True Story of China’s Titanic Survivors, Executive Produced by James Cameron, Heads to Cinemas

“The Six,” a documentary film shining a searchlight on the little-known Chinese aspects of the familiar Titanic story is headed for theatrical release next month in the Middle Kingdom. With James Cameron on board as executive producer and contributor, it could make waves in other markets as well.

The 97-minute feature will debut in Chinese theaters on April 16, the 109th anniversary of the “Titanic” sinking, with the release handled by local distributor QC Media. A 60-minute version has been prepared for TV. London-based specialist factual distributor TVF International is handling the global rights.

Despite events taking place over 100 years ago, the anti-Asian fall-out of 1912 has close parallels with the racism and antagonisms of the past year. The Titanic’s six Chinese survivors miraculously escaped the shipwreck only to be vilified and refused entry to the U.S. within 24 hours of their arrival. They have been all but erased from the history books.

Filmmakers Arthur Jones and Steven Schwankert, both long-term foreign residents in China and both former Variety correspondents, did not set out with a socio-political agenda.

Instead, their point of departure was their passion for diving and maritime history and the idea of making a follow-up shipwreck film to their 2013 picture “The Poseidon Project.” That documented the sinking of Britain’s most advanced submarine off the China coast in 1931 and how, against the odds, some sailors survived.

“We didn’t start with a (sociological) angle. But we soon discovered extraordinary parallels with today. These people turned out to be the perfect model for the illegal immigrant stereotype,” Jones told Variety.

The discrimination the Titanic survivors faced in the U.S., U.K. and Canada has trickled down and colored the lives of their descendants today. (Canada passed an anti-Chinese “Exclusion Act” only a few years later in 1923.)

“Steven was already aware of the Chinese survivors of the Titanic sinking, but it took some time to convince me that it would not be too grim. In 2016, following my usual habit, I cut a funding trailer with the intention to pitch the project at festivals. But then two things happened,” says Jones.

“First was ‘Twenty-Two,’ a film about the Chinese comfort women under Japanese occupation. That changed how people regarded documentary features, justice and modern China. And it started to get distributors interested in our project,” says Jones. “Then, in 2017, Pear TV somehow got hold of our trailer and put it on Weibo (China’s equivalent of Twitter). It quickly began trending and within 24 hours had got 22 million hits.”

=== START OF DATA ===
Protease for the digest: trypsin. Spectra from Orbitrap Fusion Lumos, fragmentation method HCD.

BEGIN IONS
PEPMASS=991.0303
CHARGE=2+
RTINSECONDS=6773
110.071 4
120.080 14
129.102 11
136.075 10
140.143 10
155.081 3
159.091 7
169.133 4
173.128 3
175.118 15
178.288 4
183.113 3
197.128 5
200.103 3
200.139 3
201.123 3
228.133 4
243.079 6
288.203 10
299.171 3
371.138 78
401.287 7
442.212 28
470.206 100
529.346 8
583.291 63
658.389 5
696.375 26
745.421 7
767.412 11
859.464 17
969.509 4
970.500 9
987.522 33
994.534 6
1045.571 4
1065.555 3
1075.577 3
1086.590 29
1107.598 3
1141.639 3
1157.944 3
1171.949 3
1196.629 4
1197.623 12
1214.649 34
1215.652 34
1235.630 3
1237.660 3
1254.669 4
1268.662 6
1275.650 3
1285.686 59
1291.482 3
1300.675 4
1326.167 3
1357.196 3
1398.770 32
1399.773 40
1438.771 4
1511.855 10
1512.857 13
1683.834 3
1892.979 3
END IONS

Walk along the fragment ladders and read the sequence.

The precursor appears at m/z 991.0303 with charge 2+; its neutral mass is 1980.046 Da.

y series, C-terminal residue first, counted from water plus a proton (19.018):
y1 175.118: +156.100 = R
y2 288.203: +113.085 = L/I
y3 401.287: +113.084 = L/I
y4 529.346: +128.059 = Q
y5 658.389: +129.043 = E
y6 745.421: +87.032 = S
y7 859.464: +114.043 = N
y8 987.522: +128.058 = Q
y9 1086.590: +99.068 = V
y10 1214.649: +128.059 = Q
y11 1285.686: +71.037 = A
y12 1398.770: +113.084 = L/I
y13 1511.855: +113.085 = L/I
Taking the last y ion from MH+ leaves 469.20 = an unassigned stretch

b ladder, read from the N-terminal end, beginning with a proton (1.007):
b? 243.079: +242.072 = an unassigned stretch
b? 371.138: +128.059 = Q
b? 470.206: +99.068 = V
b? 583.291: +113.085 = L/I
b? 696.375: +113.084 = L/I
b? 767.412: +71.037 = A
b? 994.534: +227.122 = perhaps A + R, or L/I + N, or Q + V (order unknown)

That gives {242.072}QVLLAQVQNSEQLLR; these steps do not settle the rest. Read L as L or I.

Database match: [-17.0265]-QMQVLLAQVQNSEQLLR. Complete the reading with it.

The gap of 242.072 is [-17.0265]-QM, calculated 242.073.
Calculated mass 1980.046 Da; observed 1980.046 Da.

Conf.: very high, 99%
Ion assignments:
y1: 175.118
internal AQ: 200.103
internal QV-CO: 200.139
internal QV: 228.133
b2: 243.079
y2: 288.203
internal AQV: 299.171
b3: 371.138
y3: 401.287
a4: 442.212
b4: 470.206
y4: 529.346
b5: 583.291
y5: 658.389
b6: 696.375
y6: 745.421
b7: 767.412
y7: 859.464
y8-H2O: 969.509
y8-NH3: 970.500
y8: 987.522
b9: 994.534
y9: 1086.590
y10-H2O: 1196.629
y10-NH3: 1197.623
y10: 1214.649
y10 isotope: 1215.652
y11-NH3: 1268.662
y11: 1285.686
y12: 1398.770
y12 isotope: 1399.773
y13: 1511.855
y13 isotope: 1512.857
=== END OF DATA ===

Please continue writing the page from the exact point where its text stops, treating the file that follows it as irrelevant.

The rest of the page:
Financing for “The Six” then came together quite quickly, allowing the producers to dig deeper into archives and begin production.

“Once we started finding descendants, I realized that the story expanded way beyond Titanic. What happened to the Chinese survivors reshaped their lives in a way that, a century later, still affects their families and communities,” says Jones. “And the more we dug into that very human experience, the more we saw that Titanic was part of a much bigger story about race and immigration and simple human decency that is still playing out today.”

The six Chinese survivors were variously accused of being stowaways on the Titanic, of hiding themselves in the ship’s lifeboats, and of jumping the queue by disguising themselves in female clothing and answering to the call of women and children first. “On examination, all the claims fell apart very quickly. We even built a replica of a lifeboat with collapsible sides to see if it was possible to hide unseen,” says Jones.

“As documentarians, we had to be prepared to tell the story if these people had in fact done something bad,” says Jones. “But what emerged instead was a picture of confusion, panic and human error.”

Luo Tong, producer and co-founder of production house LostPensivos Films, said: “(Cameron’s) ’Titanic’ was a huge hit and has become a cultural touchstone in China, so to tell for the first time a real-life Chinese story of the disaster is deeply significant.”

Cameron himself joined during production. “Steven understood that Cameron was aware of the Chinese aspect as Steven knew that ‘Titanic’ contained a deleted scene with a Chinese man surviving on a floating door,” says Jones. “We were able to contact him via a producer friend and got a call to fly to New Zealand where James Cameron was then making the ‘Avatar’ sequels.”

“He offered to be EP (alongside Maria Wilhelm and Nick Ware) and was very helpful with getting footage from Fox, helping to get image permissions from Kate Winslet and Leonardo DiCaprio,” says Jones. “He was a real part of our film.”

“In fact, Fang Lang’s rescue from the water was the inspiration for Jack and Rose’s final scene in my movie, ‘Titanic,’” said Cameron in a supplied statement. “‘The Six’ were the least known passengers until now and Titanic’s last, great untold story.”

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